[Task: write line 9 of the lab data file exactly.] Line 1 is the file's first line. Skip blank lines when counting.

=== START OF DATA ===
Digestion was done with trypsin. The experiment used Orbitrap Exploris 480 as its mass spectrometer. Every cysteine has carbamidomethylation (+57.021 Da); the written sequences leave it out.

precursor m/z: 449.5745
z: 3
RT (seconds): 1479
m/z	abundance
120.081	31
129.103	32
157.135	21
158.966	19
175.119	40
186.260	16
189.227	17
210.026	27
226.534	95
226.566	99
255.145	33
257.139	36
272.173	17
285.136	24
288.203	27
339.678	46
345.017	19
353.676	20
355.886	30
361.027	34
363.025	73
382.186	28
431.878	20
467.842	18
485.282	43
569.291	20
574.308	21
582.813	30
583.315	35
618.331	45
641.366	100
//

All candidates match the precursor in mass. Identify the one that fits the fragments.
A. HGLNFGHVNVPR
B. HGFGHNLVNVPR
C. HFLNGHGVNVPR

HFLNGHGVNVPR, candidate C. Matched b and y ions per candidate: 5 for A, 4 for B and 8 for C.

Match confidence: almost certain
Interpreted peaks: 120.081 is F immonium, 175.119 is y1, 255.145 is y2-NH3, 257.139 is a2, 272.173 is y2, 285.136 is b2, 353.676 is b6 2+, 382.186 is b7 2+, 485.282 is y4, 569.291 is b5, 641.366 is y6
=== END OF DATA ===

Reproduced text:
158.966	19